# I Tilted Polarizer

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1. Oct 31, 2017

### Boomzxc

https://www.dropbox.com/s/t5lv4nlunn35ok8/phy1.PNG?dl=0
https://www.dropbox.com/s/ktc9pj7qmqhejrv/phy2.PNG?dl=0
https://www.dropbox.com/s/qbjz1p1gokvsgj2/Capture3.PNG?dl=0

I googled "polarizer film diagram" and "malu's law" and "polarizer physics" to obtain the pictures in this thread.
I understand we usually study polarised light phenomena by rotating polaroids.

I am curious about this : What would happen, or what would be the outcome/result if the first or second Polaroid in a setup shown in the above two images, is *tilted* forward or backwards? as in, the Polaroid is firm on it's base, just that it is *tilted* either forward or backwards. What would be the outcome when polarised light, and unpolarised light pass through the Polaroid?
Will light still pass through, or be polarised, through tilted Polaroid(s)?
Or is it just that Intensity will be affected, or Polarised light will not emerge straight, and rather at an angle?
Will light still be polarised the same way and angle as a untilted Polaroid(such as the base perpendicular to the table, untilted), just that less light is passed through?

Sorry I do not have a lab or the required gear to experiment this myself.

Secondary question :
How does the cross section of a Polariser looks like; how does a Polariser polarise light?
Isn't light polarised by passing through tiny vertical slits? Why is light not polarised through the tiny slits of a diffraction grating?
Is a Polariser made up of many sheets of polaroids?

A very large and warm Thank-you to all that have replied

Last edited: Oct 31, 2017
2. Oct 31, 2017

### Andy Resnick

The answer to your first question is complicated, the specifics depend entirely on the surface (which is why normal incidence is used in class). For what it's worth, here's a comprehensive report on the subject:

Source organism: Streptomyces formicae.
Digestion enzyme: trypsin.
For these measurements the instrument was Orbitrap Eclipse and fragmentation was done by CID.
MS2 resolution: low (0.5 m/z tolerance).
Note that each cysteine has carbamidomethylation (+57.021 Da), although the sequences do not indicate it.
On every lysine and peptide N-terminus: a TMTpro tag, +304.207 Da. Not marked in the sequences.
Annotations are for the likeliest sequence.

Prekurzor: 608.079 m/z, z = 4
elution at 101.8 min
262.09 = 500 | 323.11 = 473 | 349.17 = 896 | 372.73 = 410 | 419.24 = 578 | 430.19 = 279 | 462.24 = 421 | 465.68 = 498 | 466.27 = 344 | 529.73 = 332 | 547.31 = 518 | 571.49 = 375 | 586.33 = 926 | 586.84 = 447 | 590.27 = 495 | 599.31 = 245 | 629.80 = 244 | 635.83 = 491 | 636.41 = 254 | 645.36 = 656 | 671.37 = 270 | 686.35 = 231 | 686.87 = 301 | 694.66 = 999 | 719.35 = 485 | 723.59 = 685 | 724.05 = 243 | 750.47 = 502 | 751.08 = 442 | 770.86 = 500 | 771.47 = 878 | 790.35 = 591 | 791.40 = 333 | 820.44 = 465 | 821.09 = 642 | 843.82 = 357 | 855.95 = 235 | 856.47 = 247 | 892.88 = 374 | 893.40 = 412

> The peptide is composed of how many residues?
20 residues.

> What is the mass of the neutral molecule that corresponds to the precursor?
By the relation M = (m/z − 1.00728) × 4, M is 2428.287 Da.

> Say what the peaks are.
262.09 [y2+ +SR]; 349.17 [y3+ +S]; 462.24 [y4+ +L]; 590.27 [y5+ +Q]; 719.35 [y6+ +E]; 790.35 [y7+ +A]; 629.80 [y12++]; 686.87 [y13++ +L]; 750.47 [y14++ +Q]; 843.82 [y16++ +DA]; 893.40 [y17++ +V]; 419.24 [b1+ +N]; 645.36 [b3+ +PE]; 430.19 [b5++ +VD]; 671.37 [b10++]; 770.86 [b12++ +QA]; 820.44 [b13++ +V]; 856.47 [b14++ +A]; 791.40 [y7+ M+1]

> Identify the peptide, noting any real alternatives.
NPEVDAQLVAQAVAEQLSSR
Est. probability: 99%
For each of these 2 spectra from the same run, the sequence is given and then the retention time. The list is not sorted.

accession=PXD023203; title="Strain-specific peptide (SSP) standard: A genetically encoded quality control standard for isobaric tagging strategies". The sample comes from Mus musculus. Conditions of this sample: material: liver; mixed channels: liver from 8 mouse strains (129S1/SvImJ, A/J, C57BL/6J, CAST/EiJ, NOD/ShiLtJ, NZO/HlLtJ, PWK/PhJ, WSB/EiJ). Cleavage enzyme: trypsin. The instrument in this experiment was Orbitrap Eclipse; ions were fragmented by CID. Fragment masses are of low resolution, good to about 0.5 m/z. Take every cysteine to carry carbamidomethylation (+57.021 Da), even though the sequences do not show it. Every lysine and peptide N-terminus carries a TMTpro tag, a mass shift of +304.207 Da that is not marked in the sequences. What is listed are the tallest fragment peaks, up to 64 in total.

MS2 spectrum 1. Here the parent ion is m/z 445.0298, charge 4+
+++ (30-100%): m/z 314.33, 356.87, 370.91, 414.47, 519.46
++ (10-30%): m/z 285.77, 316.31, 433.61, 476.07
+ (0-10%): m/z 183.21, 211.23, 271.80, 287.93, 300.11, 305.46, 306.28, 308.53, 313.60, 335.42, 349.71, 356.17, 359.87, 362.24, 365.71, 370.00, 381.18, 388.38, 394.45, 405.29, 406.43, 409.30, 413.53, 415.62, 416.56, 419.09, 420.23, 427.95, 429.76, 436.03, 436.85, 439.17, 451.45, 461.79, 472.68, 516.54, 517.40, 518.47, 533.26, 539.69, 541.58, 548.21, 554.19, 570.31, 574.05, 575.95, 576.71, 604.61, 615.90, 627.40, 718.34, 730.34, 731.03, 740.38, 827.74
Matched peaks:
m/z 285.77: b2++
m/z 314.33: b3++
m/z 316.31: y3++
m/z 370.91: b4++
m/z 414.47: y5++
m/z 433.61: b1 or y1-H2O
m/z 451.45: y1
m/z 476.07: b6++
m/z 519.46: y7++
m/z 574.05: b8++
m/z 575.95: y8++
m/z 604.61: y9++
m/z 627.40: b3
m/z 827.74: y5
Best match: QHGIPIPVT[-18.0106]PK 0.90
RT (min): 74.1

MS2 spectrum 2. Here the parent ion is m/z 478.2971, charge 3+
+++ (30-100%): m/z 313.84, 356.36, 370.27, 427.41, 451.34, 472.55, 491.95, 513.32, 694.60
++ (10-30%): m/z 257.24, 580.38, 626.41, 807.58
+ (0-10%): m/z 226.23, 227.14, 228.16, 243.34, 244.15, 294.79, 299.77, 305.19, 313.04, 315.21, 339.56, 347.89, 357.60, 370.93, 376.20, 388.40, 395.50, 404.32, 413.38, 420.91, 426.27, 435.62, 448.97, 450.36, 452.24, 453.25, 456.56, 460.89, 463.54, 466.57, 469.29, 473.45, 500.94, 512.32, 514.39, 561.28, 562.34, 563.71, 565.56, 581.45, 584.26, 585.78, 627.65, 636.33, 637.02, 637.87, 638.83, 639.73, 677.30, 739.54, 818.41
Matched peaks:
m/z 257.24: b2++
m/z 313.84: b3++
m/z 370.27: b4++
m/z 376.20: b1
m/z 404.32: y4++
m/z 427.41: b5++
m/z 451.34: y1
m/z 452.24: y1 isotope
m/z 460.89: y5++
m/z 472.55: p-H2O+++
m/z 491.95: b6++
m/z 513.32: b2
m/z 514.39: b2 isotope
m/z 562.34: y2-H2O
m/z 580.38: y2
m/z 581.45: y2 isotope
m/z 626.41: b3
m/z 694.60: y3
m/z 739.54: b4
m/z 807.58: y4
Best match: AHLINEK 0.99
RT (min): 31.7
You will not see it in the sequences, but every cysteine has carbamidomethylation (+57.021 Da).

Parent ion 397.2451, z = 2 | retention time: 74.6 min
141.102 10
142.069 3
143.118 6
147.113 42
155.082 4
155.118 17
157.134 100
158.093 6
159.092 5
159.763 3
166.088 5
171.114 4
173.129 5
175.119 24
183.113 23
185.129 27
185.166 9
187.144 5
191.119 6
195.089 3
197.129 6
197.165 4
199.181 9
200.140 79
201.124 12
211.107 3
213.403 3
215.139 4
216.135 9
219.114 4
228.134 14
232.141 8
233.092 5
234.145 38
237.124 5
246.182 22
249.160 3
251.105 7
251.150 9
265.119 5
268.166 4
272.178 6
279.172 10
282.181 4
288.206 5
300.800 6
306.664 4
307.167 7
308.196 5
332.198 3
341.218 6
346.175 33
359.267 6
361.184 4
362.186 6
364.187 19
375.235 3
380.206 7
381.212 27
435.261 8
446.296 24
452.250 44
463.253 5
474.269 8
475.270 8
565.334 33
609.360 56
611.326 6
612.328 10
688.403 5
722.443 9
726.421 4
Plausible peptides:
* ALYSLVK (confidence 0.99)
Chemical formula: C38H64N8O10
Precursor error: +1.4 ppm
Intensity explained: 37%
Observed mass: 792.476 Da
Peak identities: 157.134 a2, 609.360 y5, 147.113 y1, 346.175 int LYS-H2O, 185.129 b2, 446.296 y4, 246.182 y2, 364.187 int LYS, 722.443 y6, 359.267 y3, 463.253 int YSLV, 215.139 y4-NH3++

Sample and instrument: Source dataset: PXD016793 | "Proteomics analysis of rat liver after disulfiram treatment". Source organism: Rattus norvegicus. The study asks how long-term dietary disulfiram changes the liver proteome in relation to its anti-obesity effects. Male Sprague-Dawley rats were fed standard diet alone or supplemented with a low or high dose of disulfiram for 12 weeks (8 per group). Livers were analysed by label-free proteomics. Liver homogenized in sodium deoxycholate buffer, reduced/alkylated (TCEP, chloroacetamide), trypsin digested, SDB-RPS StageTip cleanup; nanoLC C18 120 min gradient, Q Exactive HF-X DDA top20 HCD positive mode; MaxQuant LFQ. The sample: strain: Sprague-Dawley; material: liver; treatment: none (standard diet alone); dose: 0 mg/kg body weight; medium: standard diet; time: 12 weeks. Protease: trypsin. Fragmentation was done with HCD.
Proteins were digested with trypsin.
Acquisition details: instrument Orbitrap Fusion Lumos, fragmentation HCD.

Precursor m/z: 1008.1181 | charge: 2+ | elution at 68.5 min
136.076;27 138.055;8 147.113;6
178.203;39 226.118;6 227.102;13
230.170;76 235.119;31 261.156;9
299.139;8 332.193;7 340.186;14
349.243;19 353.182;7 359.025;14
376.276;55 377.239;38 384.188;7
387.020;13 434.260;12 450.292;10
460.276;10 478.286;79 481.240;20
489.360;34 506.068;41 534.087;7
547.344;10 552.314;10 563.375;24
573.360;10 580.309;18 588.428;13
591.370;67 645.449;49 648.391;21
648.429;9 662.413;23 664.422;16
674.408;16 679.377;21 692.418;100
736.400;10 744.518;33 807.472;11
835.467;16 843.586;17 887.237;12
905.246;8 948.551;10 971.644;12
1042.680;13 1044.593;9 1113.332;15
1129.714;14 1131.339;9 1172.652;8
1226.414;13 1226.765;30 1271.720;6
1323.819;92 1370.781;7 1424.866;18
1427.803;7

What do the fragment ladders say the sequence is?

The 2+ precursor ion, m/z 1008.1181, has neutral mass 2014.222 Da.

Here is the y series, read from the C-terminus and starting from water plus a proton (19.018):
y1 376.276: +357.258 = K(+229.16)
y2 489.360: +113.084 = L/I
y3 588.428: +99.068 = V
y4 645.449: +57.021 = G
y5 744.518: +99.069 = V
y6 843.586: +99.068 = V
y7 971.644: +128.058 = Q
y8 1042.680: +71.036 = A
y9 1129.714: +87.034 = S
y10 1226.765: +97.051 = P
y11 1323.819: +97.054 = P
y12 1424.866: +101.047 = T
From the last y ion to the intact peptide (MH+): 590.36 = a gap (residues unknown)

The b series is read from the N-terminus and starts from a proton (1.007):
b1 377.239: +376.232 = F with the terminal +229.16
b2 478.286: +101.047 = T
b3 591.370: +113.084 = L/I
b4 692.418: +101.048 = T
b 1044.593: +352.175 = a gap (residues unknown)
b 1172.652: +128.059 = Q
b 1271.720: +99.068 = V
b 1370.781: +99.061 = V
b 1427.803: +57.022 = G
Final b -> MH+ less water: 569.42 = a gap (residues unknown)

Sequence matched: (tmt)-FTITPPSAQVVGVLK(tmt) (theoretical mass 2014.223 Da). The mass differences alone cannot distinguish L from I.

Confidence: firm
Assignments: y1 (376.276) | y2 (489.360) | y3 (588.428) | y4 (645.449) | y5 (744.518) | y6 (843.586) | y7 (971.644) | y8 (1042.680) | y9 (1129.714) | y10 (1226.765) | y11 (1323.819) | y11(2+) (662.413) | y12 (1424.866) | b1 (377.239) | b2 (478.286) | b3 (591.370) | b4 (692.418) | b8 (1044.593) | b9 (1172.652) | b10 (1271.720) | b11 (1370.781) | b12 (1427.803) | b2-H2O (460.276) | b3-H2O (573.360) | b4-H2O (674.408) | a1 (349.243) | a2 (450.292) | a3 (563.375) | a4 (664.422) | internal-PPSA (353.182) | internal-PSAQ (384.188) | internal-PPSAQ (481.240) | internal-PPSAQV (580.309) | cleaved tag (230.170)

https://repository.tudelft.nl/islan...92-4960-b0fe-5ccbc95da562?collection=research

(you want chapter 3).

As for the second question, that isn't a good analogy. If anything, the polarization component *perpendicular* to the slits passes through, while the polarization component parallel is blocked. To be sure, far-infrared polarizers are indeed parallel wires. However, polarizers can be constructed from a variety of materials, not just sheets of Polaroid: certain prism geometries separate orthogonal polarizations.

3. Oct 31, 2017

### sophiecentaur

If a polariser consisted of narrow slits then a 'perfect' polariser would need to have infinitely thin slits - which would admit no light. In fact, the energy from an unpolarised source through a perfect polariser only drops by half.

4. Oct 31, 2017

### Andy Resnick

In the case of FIR polarizers, the wire width and spacing are subwavelength- not a big deal when the wavelength is 100 um.

5. Oct 31, 2017

### sophiecentaur

I am a tad confused here. A good microwave polariser can be made in a similar way with a grid of parallel wires (spaced by perhaps a tenth of a wavelength, IIRC). In that case, currents that are induced in the wires that will reflect the wave components that are parallel with the wires and the spaces in between the wires have no induced currents so the wave component passes through. So the transmitted polarisation is normal to the direction of the slots. Is the action of a FIR polariser different from that?

6. Nov 1, 2017

### Andy Resnick

nope- exactly the same. Did I say otherwise?

7. Nov 1, 2017

### sophiecentaur

No you didn't say otherwise. It's just that the 'slots' are not in the same orientation as the resulting polarisation. That could be regarded as counter-intuitive and certainly doesn't tie in with the over simplified explanations that we see in textbooks. Also, I thought polaroids worked on absorption of the other polarisation and that is not how an RF polariser works.
It is all more complicated that at first sight and what pictures of waves on ropes and slots in metal sheets would imply.